After messing a great position in the sixth round, Arman Pashikian got his due in the seventh as he beat Fabien Libiszewski with the Black pieces.

Aremenian GM Arman Pashikian

The sixth round

Round six saw draws on the top eleven boards although many of those involved long fights and missed opportunities. On the top board, Shirov versus Wang Hao did not give the fans what was expected as Wang Hao’s Berlin stood solid against the guy who can start a fire out of thin air.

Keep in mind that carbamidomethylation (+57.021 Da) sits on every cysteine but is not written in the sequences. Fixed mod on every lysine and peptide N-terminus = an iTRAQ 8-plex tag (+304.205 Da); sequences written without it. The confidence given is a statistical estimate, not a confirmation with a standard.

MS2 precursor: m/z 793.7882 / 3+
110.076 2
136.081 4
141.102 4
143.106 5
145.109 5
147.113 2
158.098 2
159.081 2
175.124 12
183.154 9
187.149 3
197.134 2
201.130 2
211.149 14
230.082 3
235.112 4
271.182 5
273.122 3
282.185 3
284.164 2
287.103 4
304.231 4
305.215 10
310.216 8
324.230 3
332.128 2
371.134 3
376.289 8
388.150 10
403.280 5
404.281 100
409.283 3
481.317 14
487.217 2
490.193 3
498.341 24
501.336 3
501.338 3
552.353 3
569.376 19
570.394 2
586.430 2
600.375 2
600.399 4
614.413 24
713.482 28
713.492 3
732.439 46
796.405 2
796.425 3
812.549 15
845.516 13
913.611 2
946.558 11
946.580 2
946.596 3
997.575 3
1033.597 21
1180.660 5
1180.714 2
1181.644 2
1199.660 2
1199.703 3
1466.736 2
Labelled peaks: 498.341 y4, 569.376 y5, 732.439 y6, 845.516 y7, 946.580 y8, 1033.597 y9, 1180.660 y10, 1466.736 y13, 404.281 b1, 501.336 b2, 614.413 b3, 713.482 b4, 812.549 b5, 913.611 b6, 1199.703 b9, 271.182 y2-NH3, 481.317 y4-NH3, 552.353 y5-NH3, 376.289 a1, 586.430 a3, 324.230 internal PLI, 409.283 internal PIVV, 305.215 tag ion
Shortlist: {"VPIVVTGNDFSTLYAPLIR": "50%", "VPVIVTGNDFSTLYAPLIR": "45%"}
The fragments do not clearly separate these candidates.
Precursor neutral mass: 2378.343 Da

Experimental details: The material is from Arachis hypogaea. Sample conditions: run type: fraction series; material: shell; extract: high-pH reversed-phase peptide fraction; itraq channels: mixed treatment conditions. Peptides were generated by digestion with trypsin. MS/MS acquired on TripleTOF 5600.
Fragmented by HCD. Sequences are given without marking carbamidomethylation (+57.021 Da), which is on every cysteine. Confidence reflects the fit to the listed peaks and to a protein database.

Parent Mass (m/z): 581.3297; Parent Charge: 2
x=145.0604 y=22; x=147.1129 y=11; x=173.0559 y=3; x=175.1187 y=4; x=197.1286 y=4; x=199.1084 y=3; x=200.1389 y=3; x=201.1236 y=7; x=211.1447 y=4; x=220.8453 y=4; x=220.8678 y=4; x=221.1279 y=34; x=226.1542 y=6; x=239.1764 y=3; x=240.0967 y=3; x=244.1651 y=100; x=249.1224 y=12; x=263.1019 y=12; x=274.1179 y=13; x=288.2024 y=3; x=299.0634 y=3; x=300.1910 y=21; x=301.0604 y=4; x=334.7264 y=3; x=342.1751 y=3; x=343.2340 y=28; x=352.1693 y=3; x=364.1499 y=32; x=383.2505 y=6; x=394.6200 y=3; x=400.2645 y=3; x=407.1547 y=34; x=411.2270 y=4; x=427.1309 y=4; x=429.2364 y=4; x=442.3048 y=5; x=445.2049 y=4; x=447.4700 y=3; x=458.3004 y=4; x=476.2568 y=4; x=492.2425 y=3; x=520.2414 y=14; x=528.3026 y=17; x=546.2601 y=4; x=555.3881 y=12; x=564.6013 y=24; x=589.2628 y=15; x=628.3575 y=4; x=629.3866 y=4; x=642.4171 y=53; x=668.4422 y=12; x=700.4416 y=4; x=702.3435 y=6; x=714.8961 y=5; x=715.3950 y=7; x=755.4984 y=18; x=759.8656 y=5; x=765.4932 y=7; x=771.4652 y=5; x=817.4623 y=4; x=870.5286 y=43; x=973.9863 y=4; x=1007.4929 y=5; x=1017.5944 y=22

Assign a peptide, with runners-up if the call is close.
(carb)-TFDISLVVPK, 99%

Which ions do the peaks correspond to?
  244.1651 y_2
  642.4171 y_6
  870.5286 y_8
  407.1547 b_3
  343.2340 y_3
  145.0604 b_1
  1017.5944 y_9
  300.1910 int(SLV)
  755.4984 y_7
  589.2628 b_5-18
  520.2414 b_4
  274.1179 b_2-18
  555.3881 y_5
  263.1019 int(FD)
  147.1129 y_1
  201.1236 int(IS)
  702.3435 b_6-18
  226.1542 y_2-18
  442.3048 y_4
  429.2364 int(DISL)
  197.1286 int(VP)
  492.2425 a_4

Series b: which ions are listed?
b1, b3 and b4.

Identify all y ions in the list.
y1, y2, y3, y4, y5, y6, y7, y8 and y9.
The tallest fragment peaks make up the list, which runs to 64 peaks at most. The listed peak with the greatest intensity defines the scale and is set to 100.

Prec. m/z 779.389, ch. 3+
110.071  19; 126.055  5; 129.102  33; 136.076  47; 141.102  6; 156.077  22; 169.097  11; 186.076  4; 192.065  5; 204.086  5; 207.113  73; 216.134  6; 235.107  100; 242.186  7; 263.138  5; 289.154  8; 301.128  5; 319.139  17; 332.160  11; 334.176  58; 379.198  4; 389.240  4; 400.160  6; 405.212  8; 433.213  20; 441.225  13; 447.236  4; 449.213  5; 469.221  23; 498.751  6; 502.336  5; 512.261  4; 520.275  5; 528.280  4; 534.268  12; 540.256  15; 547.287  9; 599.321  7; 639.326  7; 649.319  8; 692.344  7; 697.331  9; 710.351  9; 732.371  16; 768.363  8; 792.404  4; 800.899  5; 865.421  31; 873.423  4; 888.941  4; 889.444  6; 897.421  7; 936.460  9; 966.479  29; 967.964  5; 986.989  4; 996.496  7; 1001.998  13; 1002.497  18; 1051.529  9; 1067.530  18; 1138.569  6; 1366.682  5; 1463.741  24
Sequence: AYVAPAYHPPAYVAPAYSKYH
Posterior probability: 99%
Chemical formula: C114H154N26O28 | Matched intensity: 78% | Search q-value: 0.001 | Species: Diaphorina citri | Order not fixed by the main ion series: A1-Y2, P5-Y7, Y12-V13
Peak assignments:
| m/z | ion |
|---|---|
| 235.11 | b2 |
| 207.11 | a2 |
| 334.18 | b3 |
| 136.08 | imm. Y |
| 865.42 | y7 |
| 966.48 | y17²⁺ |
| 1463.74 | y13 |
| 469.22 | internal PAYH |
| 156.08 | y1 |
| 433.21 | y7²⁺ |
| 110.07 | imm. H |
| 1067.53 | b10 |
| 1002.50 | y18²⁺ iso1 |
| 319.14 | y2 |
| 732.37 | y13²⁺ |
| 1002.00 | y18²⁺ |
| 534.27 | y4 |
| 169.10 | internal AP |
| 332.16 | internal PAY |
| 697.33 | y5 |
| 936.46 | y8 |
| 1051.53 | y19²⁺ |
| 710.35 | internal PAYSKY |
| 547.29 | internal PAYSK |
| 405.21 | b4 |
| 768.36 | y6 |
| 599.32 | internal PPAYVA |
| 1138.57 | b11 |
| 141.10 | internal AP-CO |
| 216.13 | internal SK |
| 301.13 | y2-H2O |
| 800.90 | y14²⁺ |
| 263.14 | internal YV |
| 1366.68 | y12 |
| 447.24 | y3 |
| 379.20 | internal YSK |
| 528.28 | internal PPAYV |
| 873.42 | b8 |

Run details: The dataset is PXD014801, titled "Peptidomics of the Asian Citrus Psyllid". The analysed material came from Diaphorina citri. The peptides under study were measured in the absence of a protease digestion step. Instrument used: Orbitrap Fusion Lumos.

Mr. Fire-on-the-Board Alexei Shirov was unable to burn down Wang Hao's Berlin Wall

Alexei Shirov - Wang Hao